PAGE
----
But the San Francisco Opera performance I would have loved to have attended was sadly before my ferocious fandom began and that was the 1977 opening night when Montserrat Caballé (in her local debut) and Luciano Pavarotti made their joint role debuts as Turandot and Calaf in a production designed by Jean-Pierre Ponnelle.

The long-suffering Liù was Leona Mitchell who had already made her San Francisco debut as Micaela in Carmen in ‘73 (after matriculating in the Merola program) and her Met debut in the same role two years later, starting a long association with both companies. Her Liù is a great assumption of the role which is sometimes handed to sopranos who have the Italiate slancio but lack grace up above.

I adored her voice and she recorded a glorious solo debut CD for Decca “Presenting Leona Mitchell” which has found a new home on the Eloquence label. I finally got to see her live in San Francisco in ‘91 as an absolutely heartbreaking Suor Angelica to the rapacious Elena Obraztsova and her three voices.

It was a double bill production with Pagliacci that was originally supposed to star Mirella Freni in her role debut as Angelica and then Pavarotti in his first staged Canio. I’m not certain how it all fell through, but in the end Mitchell came to the rescue and the belated U.S. debut of the great Russian tenor Vladimir Atlantov was hastily arranged in the Leoncavallo. Naturally, a telecast was planned that was canceled as well. Three years later Freni would record the whole Trittico for Decca (at the age of 58, perhaps a little too late in the career) and Pavarotti finally sang Canio, exactly twice on stage at the Met in 1994, at the tender age of 56.

Giorgio Tozzi held down the bass line as old Timur. Plus, singing one of Turandot’s handmaidens, in her first year of the Merola program, is the young Carol Vaness. Riccardo Chailly, still wet behind the ears at 24 (!), was making his U.S. debut and the production was a scandal, so gather ‘round.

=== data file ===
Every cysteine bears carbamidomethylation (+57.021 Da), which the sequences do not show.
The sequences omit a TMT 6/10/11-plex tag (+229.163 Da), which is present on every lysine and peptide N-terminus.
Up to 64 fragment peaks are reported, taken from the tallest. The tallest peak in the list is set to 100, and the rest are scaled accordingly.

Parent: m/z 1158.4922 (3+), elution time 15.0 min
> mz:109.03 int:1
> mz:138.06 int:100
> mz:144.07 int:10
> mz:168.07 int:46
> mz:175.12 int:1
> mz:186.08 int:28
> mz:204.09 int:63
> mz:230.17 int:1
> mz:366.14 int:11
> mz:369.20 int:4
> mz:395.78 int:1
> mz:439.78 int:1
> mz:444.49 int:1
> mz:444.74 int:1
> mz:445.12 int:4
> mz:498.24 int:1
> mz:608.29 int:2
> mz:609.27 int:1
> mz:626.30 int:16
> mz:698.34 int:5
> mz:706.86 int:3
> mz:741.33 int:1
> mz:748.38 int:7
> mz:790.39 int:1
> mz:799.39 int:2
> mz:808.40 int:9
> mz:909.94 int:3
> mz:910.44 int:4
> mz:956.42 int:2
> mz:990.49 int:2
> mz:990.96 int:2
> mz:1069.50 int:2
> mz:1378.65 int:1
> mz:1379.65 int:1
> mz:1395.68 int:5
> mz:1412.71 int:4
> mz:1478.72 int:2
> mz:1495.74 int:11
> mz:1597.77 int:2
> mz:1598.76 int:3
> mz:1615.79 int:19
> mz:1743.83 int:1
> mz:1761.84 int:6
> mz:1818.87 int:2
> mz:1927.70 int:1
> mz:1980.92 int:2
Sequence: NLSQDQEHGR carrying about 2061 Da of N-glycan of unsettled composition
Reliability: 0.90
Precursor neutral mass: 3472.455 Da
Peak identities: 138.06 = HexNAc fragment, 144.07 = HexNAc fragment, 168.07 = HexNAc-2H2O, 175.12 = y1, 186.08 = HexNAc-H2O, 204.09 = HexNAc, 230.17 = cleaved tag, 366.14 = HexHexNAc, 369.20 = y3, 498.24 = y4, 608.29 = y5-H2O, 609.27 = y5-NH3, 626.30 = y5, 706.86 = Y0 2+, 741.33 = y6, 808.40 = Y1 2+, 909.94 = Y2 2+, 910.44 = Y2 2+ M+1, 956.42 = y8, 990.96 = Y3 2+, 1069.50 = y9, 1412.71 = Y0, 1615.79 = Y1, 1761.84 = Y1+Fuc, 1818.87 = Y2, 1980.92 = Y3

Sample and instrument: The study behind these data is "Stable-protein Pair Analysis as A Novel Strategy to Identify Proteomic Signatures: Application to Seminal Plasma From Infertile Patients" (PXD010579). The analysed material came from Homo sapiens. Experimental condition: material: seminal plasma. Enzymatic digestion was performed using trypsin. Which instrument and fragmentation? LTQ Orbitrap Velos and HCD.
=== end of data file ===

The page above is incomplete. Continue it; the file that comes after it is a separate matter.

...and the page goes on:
The story goes that General Manager Kurt Herbert Adler had a wealthy donor on the line who was going to underwrite a new production for the company by an Italian designer whose name I’ve never been able to unearth. When that fell through, he turned to Jean-Pierre Ponnelle, who had a history with San Francisco Opera and who had recently directed a production he himself had designed at the Opera du Rhin in Strasbourg.

We now forget that in the 70s and 80s, Ponnelle was the absolute height of the regietheater avant-garde. I remember stories of a famous mezzo walking out on a production of Cavalleria because he wanted her to sing with a baby bump. His 1975 production of Wagner’s Flying Dutchman for San Francisco, which was imported to the Met a few years later, staged the entire opera in one act (as was the composer’s intention) and made it the ‘dream’ of the Steersman, who also played Erik (not the composer’s intention). Apparently the production was brought over sight unseen and Francis Robinson talks in his book on the history of the Met how it roused the audience to its collective feet ‘cheering and jeering.’ It was very high-concept for the Met at the time, but literally the same year that Harry Kupfer’s production premiered at Bayreuth, so Ponnelle’s was relatively tame by comparison. Needless to say, where the European press had loved Ponnelle’s Strasbourg Turandot, here in the U.S. folks were aghast and here’s why.